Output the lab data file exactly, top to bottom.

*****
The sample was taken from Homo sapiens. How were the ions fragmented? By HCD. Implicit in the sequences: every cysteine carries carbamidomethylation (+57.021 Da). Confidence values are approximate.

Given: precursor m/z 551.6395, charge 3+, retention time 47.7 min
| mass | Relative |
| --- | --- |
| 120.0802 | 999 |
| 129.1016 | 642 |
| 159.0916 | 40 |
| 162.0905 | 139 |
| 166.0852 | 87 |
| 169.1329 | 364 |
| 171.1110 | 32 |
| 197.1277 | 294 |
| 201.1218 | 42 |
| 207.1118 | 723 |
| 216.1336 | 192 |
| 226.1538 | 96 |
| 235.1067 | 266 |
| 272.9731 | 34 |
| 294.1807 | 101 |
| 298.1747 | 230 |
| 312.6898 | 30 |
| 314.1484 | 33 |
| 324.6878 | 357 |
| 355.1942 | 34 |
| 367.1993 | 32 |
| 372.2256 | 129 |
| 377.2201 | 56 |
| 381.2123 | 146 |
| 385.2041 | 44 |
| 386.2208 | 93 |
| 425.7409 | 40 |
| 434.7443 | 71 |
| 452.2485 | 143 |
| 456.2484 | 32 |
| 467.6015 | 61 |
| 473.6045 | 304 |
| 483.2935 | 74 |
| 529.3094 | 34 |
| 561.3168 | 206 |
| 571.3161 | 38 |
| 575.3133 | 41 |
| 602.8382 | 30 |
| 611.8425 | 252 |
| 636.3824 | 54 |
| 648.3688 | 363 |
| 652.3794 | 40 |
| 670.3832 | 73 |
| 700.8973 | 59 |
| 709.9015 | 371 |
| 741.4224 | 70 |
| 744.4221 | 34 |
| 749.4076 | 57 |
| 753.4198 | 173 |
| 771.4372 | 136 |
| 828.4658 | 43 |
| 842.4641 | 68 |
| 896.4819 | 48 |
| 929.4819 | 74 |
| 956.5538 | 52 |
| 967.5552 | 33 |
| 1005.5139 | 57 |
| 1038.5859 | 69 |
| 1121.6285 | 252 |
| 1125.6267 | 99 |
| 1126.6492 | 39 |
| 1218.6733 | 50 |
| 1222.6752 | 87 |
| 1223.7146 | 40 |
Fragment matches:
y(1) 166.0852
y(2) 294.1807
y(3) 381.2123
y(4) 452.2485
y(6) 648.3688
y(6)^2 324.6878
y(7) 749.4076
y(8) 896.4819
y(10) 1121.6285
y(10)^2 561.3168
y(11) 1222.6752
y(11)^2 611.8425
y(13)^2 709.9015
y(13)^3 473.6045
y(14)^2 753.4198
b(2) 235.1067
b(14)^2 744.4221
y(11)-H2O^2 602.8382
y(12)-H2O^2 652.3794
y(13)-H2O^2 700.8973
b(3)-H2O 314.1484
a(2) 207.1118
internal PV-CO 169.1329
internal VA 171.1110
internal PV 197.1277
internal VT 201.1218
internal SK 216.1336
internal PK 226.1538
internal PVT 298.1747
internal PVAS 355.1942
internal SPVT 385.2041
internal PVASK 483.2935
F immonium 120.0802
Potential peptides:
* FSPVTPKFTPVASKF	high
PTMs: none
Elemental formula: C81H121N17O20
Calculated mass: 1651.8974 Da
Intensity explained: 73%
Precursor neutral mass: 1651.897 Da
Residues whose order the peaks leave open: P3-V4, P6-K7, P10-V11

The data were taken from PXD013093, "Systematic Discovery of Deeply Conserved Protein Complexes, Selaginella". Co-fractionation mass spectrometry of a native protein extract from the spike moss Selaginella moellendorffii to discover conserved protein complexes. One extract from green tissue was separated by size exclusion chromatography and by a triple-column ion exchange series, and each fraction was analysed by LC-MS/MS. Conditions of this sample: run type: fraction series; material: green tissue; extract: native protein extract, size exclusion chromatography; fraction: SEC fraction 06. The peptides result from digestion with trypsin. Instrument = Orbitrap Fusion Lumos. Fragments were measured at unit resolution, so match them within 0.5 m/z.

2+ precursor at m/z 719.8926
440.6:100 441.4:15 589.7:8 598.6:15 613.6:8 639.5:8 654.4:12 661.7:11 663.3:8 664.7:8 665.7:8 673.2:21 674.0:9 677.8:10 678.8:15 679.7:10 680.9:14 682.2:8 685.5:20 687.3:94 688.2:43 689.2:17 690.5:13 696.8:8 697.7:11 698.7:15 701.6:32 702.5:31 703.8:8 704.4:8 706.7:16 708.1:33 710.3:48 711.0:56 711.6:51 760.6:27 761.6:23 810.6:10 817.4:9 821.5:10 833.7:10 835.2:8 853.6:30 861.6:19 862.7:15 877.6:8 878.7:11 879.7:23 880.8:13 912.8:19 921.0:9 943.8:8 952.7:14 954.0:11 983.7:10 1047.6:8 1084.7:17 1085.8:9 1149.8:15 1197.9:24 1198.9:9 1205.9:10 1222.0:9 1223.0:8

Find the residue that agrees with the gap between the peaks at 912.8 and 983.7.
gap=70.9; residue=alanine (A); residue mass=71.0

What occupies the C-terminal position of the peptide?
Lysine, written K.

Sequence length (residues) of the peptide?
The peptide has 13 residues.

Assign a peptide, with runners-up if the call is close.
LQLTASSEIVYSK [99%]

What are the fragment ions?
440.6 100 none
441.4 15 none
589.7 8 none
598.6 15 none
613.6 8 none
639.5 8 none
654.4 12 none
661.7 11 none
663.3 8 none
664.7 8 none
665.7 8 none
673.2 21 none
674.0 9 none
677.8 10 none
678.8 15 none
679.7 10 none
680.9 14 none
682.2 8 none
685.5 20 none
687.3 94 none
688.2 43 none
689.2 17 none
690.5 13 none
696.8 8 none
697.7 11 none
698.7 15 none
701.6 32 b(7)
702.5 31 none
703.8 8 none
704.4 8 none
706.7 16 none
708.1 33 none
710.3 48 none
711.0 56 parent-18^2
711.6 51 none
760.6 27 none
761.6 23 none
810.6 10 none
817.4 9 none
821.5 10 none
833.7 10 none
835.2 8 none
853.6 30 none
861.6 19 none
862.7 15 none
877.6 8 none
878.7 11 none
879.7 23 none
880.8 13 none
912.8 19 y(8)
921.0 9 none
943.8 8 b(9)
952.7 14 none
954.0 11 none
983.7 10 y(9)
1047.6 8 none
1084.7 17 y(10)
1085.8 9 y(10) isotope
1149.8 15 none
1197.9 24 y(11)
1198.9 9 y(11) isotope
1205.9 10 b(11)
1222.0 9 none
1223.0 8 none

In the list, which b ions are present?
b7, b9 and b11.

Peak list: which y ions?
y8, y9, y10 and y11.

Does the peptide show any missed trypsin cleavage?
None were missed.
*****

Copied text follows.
The sample was taken from Homo sapiens. How were the ions fragmented? By HCD. Implicit in the sequences: every cysteine carries carbamidomethylation (+57.021 Da). Confidence values are approximate.

Given: precursor m/z 551.6395, charge 3+, retention time 47.7 min
| mass | Relative |
| --- | --- |
| 120.0802 | 999 |
| 129.1016 | 642 |
| 159.0916 | 40 |
| 162.0905 | 139 |
| 166.0852 | 87 |
| 169.1329 | 364 |
| 171.1110 | 32 |
| 197.1277 | 294 |
| 201.1218 | 42 |
| 207.1118 | 723 |
| 216.1336 | 192 |
| 226.1538 | 96 |
| 235.1067 | 266 |
| 272.9731 | 34 |
| 294.1807 | 101 |
| 298.1747 | 230 |
| 312.6898 | 30 |
| 314.1484 | 33 |
| 324.6878 | 357 |
| 355.1942 | 34 |
| 367.1993 | 32 |
| 372.2256 | 129 |
| 377.2201 | 56 |
| 381.2123 | 146 |
| 385.2041 | 44 |
| 386.2208 | 93 |
| 425.7409 | 40 |
| 434.7443 | 71 |
| 452.2485 | 143 |
| 456.2484 | 32 |
| 467.6015 | 61 |
| 473.6045 | 304 |
| 483.2935 | 74 |
| 529.3094 | 34 |
| 561.3168 | 206 |
| 571.3161 | 38 |
| 575.3133 | 41 |
| 602.8382 | 30 |
| 611.8425 | 252 |
| 636.3824 | 54 |
| 648.3688 | 363 |
| 652.3794 | 40 |
| 670.3832 | 73 |
| 700.8973 | 59 |
| 709.9015 | 371 |
| 741.4224 | 70 |
| 744.4221 | 34 |
| 749.4076 | 57 |
| 753.4198 | 173 |
| 771.4372 | 136 |
| 828.4658 | 43 |
| 842.4641 | 68 |
| 896.4819 | 48 |
| 929.4819 | 74 |
| 956.5538 | 52 |
| 967.5552 | 33 |
| 1005.5139 | 57 |
| 1038.5859 | 69 |
| 1121.6285 | 252 |
| 1125.6267 | 99 |
| 1126.6492 | 39 |
| 1218.6733 | 50 |
| 1222.6752 | 87 |
| 1223.7146 | 40 |
Fragment matches:
y(1) 166.0852
y(2) 294.1807
y(3) 381.2123
y(4) 452.2485
y(6) 648.3688
y(6)^2 324.6878
y(7) 749.4076
y(8) 896.4819
y(10) 1121.6285
y(10)^2 561.3168
y(11) 1222.6752
y(11)^2 611.8425
y(13)^2 709.9015
y(13)^3 473.6045
y(14)^2 753.4198
b(2) 235.1067
b(14)^2 744.4221
y(11)-H2O^2 602.8382
y(12)-H2O^2 652.3794
y(13)-H2O^2 700.8973
b(3)-H2O 314.1484
a(2) 207.1118
internal PV-CO 169.1329
internal VA 171.1110
internal PV 197.1277
internal VT 201.1218
internal SK 216.1336
internal PK 226.1538
internal PVT 298.1747
internal PVAS 355.1942
internal SPVT 385.2041
internal PVASK 483.2935
F immonium 120.0802
Potential peptides:
* FSPVTPKFTPVASKF	high
PTMs: none
Elemental formula: C81H121N17O20
Calculated mass: 1651.8974 Da
Intensity explained: 73%
Precursor neutral mass: 1651.897 Da
Residues whose order the peaks leave open: P3-V4, P6-K7, P10-V11

The data were taken from PXD013093, "Systematic Discovery of Deeply Conserved Protein Complexes, Selaginella". Co-fractionation mass spectrometry of a native protein extract from the spike moss Selaginella moellendorffii to discover conserved protein complexes. One extract from green tissue was separated by size exclusion chromatography and by a triple-column ion exchange series, and each fraction was analysed by LC-MS/MS. Conditions of this sample: run type: fraction series; material: green tissue; extract: native protein extract, size exclusion chromatography; fraction: SEC fraction 06. The peptides result from digestion with trypsin. Instrument = Orbitrap Fusion Lumos. Fragments were measured at unit resolution, so match them within 0.5 m/z.

2+ precursor at m/z 719.8926
440.6:100 441.4:15 589.7:8 598.6:15 613.6:8 639.5:8 654.4:12 661.7:11 663.3:8 664.7:8 665.7:8 673.2:21 674.0:9 677.8:10 678.8:15 679.7:10 680.9:14 682.2:8 685.5:20 687.3:94 688.2:43 689.2:17 690.5:13 696.8:8 697.7:11 698.7:15 701.6:32 702.5:31 703.8:8 704.4:8 706.7:16 708.1:33 710.3:48 711.0:56 711.6:51 760.6:27 761.6:23 810.6:10 817.4:9 821.5:10 833.7:10 835.2:8 853.6:30 861.6:19 862.7:15 877.6:8 878.7:11 879.7:23 880.8:13 912.8:19 921.0:9 943.8:8 952.7:14 954.0:11 983.7:10 1047.6:8 1084.7:17 1085.8:9 1149.8:15 1197.9:24 1198.9:9 1205.9:10 1222.0:9 1223.0:8

Find the residue that agrees with the gap between the peaks at 912.8 and 983.7.
gap=70.9; residue=alanine (A); residue mass=71.0

What occupies the C-terminal position of the peptide?
Lysine, written K.

Sequence length (residues) of the peptide?
The peptide has 13 residues.

Assign a peptide, with runners-up if the call is close.
LQLTASSEIVYSK [99%]

What are the fragment ions?
440.6 100 none
441.4 15 none
589.7 8 none
598.6 15 none
613.6 8 none
639.5 8 none
654.4 12 none
661.7 11 none
663.3 8 none
664.7 8 none
665.7 8 none
673.2 21 none
674.0 9 none
677.8 10 none
678.8 15 none
679.7 10 none
680.9 14 none
682.2 8 none
685.5 20 none
687.3 94 none
688.2 43 none
689.2 17 none
690.5 13 none
696.8 8 none
697.7 11 none
698.7 15 none
701.6 32 b(7)
702.5 31 none
703.8 8 none
704.4 8 none
706.7 16 none
708.1 33 none
710.3 48 none
711.0 56 parent-18^2
711.6 51 none
760.6 27 none
761.6 23 none
810.6 10 none
817.4 9 none
821.5 10 none
833.7 10 none
835.2 8 none
853.6 30 none
861.6 19 none
862.7 15 none
877.6 8 none
878.7 11 none
879.7 23 none
880.8 13 none
912.8 19 y(8)
921.0 9 none
943.8 8 b(9)
952.7 14 none
954.0 11 none
983.7 10 y(9)
1047.6 8 none
1084.7 17 y(10)
1085.8 9 y(10) isotope
1149.8 15 none
1197.9 24 y(11)
1198.9 9 y(11) isotope
1205.9 10 b(11)
1222.0 9 none
1223.0 8 none

In the list, which b ions are present?
b7, b9 and b11.

Peak list: which y ions?
y8, y9, y10 and y11.

Does the peptide show any missed trypsin cleavage?
None were missed.